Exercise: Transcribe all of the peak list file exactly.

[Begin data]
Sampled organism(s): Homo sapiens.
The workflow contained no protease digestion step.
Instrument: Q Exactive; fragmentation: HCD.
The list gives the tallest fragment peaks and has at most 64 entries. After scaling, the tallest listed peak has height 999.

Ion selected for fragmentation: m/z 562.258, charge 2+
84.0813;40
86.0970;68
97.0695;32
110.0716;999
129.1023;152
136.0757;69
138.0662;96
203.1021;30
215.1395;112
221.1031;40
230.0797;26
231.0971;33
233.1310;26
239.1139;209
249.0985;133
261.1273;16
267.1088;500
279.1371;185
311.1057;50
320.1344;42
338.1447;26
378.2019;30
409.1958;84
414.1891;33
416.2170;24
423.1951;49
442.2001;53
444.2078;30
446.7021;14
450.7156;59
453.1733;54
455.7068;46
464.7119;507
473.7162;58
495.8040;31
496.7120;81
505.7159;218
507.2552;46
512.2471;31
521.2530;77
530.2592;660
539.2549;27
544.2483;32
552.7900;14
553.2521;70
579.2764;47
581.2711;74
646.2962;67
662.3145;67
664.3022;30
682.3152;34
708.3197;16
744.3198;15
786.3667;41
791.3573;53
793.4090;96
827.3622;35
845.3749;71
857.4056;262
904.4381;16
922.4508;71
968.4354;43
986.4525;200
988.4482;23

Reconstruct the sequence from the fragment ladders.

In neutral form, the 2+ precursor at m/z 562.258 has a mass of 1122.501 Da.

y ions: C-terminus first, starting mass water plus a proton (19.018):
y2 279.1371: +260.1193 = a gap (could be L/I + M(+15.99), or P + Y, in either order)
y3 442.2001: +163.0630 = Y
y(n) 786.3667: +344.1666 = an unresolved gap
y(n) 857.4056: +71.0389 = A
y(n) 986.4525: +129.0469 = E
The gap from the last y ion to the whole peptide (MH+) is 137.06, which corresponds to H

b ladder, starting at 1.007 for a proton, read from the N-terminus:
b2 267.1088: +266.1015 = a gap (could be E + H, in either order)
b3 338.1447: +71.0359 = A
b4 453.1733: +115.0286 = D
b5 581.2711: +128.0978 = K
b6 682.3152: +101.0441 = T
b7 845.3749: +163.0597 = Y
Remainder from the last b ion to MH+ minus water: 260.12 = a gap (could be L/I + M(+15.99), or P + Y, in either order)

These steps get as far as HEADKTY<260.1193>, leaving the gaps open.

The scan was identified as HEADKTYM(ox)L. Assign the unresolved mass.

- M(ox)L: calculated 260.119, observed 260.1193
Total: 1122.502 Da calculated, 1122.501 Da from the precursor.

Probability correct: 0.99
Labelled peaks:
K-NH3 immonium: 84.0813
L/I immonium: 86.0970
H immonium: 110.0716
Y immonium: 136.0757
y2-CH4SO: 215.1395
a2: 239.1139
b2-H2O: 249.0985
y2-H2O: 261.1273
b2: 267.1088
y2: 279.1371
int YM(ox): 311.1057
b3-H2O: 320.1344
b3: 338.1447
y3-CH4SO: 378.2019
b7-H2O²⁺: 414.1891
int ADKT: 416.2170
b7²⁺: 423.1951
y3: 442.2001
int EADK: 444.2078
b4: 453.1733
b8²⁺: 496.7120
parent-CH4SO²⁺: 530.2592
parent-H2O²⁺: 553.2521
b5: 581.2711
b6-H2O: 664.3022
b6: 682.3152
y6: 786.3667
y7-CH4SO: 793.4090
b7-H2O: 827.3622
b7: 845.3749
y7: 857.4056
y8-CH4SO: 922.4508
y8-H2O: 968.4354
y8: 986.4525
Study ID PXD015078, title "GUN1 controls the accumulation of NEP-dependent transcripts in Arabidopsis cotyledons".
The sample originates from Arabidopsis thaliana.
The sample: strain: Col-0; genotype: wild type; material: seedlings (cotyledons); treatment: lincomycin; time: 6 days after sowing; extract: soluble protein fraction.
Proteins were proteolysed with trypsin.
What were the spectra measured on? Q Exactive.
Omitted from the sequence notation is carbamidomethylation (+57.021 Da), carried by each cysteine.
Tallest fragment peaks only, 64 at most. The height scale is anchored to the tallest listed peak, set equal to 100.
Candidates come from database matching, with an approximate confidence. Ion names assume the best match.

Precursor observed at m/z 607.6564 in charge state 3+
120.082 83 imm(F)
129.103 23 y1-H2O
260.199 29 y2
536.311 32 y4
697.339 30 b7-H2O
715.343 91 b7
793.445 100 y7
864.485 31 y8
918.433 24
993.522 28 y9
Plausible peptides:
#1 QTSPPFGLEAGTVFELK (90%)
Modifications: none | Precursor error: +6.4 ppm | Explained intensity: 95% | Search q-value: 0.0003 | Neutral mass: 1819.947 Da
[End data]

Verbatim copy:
Sampled organism(s): Homo sapiens.
The workflow contained no protease digestion step.
Instrument: Q Exactive; fragmentation: HCD.
The list gives the tallest fragment peaks and has at most 64 entries. After scaling, the tallest listed peak has height 999.

Ion selected for fragmentation: m/z 562.258, charge 2+
84.0813;40
86.0970;68
97.0695;32
110.0716;999
129.1023;152
136.0757;69
138.0662;96
203.1021;30
215.1395;112
221.1031;40
230.0797;26
231.0971;33
233.1310;26
239.1139;209
249.0985;133
261.1273;16
267.1088;500
279.1371;185
311.1057;50
320.1344;42
338.1447;26
378.2019;30
409.1958;84
414.1891;33
416.2170;24
423.1951;49
442.2001;53
444.2078;30
446.7021;14
450.7156;59
453.1733;54
455.7068;46
464.7119;507
473.7162;58
495.8040;31
496.7120;81
505.7159;218
507.2552;46
512.2471;31
521.2530;77
530.2592;660
539.2549;27
544.2483;32
552.7900;14
553.2521;70
579.2764;47
581.2711;74
646.2962;67
662.3145;67
664.3022;30
682.3152;34
708.3197;16
744.3198;15
786.3667;41
791.3573;53
793.4090;96
827.3622;35
845.3749;71
857.4056;262
904.4381;16
922.4508;71
968.4354;43
986.4525;200
988.4482;23

Reconstruct the sequence from the fragment ladders.

In neutral form, the 2+ precursor at m/z 562.258 has a mass of 1122.501 Da.

y ions: C-terminus first, starting mass water plus a proton (19.018):
y2 279.1371: +260.1193 = a gap (could be L/I + M(+15.99), or P + Y, in either order)
y3 442.2001: +163.0630 = Y
y(n) 786.3667: +344.1666 = an unresolved gap
y(n) 857.4056: +71.0389 = A
y(n) 986.4525: +129.0469 = E
The gap from the last y ion to the whole peptide (MH+) is 137.06, which corresponds to H

b ladder, starting at 1.007 for a proton, read from the N-terminus:
b2 267.1088: +266.1015 = a gap (could be E + H, in either order)
b3 338.1447: +71.0359 = A
b4 453.1733: +115.0286 = D
b5 581.2711: +128.0978 = K
b6 682.3152: +101.0441 = T
b7 845.3749: +163.0597 = Y
Remainder from the last b ion to MH+ minus water: 260.12 = a gap (could be L/I + M(+15.99), or P + Y, in either order)

These steps get as far as HEADKTY<260.1193>, leaving the gaps open.

The scan was identified as HEADKTYM(ox)L. Assign the unresolved mass.

- M(ox)L: calculated 260.119, observed 260.1193
Total: 1122.502 Da calculated, 1122.501 Da from the precursor.

Probability correct: 0.99
Labelled peaks:
K-NH3 immonium: 84.0813
L/I immonium: 86.0970
H immonium: 110.0716
Y immonium: 136.0757
y2-CH4SO: 215.1395
a2: 239.1139
b2-H2O: 249.0985
y2-H2O: 261.1273
b2: 267.1088
y2: 279.1371
int YM(ox): 311.1057
b3-H2O: 320.1344
b3: 338.1447
y3-CH4SO: 378.2019
b7-H2O²⁺: 414.1891
int ADKT: 416.2170
b7²⁺: 423.1951
y3: 442.2001
int EADK: 444.2078
b4: 453.1733
b8²⁺: 496.7120
parent-CH4SO²⁺: 530.2592
parent-H2O²⁺: 553.2521
b5: 581.2711
b6-H2O: 664.3022
b6: 682.3152
y6: 786.3667
y7-CH4SO: 793.4090
b7-H2O: 827.3622
b7: 845.3749
y7: 857.4056
y8-CH4SO: 922.4508
y8-H2O: 968.4354
y8: 986.4525
Study ID PXD015078, title "GUN1 controls the accumulation of NEP-dependent transcripts in Arabidopsis cotyledons".
The sample originates from Arabidopsis thaliana.
The sample: strain: Col-0; genotype: wild type; material: seedlings (cotyledons); treatment: lincomycin; time: 6 days after sowing; extract: soluble protein fraction.
Proteins were proteolysed with trypsin.
What were the spectra measured on? Q Exactive.
Omitted from the sequence notation is carbamidomethylation (+57.021 Da), carried by each cysteine.
Tallest fragment peaks only, 64 at most. The height scale is anchored to the tallest listed peak, set equal to 100.
Candidates come from database matching, with an approximate confidence. Ion names assume the best match.

Precursor observed at m/z 607.6564 in charge state 3+
120.082 83 imm(F)
129.103 23 y1-H2O
260.199 29 y2
536.311 32 y4
697.339 30 b7-H2O
715.343 91 b7
793.445 100 y7
864.485 31 y8
918.433 24
993.522 28 y9
Plausible peptides:
#1 QTSPPFGLEAGTVFELK (90%)
Modifications: none | Precursor error: +6.4 ppm | Explained intensity: 95% | Search q-value: 0.0003 | Neutral mass: 1819.947 Da